Chairs from TMC Furniture with digitally printed graphics remind us that new options are available for decorated surfaces.

White LED light continues to be improved, more affordable, and more practical. Look at how even and brilliant these cove lights from Tempo Industries are. Watch for LEDs to be inserted into all sorts of building products.

The design of this table lamp is not what interests me, it is the design process. This was stereolithically printed by the designer, Kevin Willmorth, as part of his campaign to design and produce a lamp a week for 52 weeks.

In addition to LEDs, there are other new ways to play with lighting. I think you have to see these Sensitile panels in person to appreciate how they play with light and create the illusion of motion.

New installation methods abound. For example, ceramic tile with an interlocking, floating installation to keep tiles aligned, reduce installation time, and protect against cracks in a concrete slab from telegraphing through the tile.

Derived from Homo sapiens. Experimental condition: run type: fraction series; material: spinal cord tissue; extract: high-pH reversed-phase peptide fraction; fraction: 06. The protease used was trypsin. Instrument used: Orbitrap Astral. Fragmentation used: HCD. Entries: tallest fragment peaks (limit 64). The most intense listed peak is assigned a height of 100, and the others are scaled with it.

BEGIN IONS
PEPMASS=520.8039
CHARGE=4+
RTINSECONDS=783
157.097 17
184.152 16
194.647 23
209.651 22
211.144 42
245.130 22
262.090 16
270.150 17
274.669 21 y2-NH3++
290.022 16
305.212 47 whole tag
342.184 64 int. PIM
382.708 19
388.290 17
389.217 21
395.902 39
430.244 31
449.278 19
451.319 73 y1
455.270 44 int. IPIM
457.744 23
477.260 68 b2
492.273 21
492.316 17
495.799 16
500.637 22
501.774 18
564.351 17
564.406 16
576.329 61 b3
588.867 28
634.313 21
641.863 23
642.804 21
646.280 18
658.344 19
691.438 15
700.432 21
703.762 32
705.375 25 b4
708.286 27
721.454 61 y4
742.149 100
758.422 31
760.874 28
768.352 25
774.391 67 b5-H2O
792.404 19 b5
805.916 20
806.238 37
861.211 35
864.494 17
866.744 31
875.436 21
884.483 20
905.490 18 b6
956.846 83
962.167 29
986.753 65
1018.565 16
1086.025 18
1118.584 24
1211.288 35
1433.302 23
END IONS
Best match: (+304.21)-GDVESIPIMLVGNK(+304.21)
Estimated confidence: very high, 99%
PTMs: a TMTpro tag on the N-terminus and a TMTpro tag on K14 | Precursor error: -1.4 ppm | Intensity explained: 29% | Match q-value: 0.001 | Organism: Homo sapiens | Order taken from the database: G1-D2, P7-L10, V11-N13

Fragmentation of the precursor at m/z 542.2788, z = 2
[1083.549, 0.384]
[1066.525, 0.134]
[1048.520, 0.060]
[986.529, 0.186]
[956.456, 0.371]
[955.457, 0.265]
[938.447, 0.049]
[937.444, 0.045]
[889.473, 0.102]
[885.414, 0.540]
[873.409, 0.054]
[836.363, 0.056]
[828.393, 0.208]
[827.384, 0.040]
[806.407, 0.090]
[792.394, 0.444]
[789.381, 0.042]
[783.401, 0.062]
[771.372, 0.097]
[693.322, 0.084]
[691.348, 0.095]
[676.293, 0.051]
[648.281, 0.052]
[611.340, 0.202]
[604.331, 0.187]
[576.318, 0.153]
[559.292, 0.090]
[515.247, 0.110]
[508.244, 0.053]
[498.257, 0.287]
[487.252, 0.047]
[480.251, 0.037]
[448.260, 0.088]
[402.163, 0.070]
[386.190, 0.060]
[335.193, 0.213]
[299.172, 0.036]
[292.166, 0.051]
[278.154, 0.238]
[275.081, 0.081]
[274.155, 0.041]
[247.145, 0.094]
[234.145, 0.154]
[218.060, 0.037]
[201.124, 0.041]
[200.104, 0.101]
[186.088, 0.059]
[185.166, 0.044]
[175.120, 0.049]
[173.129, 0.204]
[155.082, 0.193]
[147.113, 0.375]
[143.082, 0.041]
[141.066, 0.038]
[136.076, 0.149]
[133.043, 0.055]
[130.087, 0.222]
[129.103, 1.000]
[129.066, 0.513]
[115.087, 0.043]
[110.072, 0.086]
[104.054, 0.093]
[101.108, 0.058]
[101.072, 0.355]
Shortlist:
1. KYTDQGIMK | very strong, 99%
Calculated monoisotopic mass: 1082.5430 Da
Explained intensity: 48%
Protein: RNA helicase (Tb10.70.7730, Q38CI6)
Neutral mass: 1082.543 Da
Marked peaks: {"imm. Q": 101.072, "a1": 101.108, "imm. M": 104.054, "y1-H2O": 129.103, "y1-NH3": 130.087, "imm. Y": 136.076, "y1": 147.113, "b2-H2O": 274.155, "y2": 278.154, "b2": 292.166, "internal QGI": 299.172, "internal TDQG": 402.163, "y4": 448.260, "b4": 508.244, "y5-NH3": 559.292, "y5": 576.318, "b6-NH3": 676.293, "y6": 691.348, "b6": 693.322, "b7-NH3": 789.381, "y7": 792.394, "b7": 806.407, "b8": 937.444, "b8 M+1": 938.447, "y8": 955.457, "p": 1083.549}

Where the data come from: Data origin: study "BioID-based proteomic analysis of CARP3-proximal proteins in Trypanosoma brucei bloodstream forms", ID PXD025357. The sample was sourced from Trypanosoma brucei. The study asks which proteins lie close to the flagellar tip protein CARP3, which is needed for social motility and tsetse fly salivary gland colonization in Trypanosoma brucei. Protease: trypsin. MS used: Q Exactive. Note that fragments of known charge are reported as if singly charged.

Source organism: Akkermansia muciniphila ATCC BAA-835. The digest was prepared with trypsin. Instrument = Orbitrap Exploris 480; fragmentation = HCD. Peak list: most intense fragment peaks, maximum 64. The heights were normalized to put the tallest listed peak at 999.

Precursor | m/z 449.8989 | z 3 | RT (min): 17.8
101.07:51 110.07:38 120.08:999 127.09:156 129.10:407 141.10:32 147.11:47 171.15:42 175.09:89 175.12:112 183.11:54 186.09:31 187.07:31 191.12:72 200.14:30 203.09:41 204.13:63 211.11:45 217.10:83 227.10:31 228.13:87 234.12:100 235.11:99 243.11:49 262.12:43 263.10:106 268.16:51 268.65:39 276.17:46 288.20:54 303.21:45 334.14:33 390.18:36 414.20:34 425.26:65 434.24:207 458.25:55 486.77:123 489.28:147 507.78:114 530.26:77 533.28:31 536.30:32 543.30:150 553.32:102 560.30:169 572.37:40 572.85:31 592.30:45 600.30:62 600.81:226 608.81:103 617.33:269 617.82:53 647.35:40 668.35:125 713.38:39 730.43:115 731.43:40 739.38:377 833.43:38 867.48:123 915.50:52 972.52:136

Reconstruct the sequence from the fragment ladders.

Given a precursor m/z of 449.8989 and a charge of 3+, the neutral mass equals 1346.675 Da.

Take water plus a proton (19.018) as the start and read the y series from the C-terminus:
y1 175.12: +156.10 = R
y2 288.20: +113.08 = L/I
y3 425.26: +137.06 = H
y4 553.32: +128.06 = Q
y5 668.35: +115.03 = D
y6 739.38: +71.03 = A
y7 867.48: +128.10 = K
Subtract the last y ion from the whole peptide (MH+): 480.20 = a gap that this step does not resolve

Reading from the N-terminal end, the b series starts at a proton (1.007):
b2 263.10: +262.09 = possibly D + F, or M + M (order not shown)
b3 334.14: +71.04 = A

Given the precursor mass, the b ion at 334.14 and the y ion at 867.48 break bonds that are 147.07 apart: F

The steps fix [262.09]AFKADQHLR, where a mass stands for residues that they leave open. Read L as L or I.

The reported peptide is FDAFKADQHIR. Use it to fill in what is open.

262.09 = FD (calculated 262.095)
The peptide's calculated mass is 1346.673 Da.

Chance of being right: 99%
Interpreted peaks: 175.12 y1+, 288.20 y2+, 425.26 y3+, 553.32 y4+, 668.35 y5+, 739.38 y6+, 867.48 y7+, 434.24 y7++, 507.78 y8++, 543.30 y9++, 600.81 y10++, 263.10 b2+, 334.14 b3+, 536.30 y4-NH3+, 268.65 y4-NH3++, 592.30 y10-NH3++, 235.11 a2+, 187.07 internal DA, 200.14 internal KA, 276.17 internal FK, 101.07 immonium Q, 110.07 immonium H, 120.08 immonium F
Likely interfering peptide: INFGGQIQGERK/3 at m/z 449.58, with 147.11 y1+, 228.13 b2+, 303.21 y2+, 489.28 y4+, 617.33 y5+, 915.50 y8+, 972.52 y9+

I have written before about the trendy use of tessellations, and they were very evident at the show. This product, Clouds from Kradrat, is composed of stiffened fabric tessellations of triangles joined together by elastic bands. It can be used as an acoustical wall or ceiling covering, or just for fun.

Also see my earlier post about the growing variety of dry erase marker boards.

Marker Board Mania

Marker boards, also known as white boards, were ubiquitous at Neocon this year, the annual contract furniture expo at the Chicago Merchandise Mart. The shift is not only quantitative but qualitative – “markerability” has been incorporated into a surprising variety of architectural surfaces and building furnishings. This suggests the trend may offer opportunities for other building product manufacturers.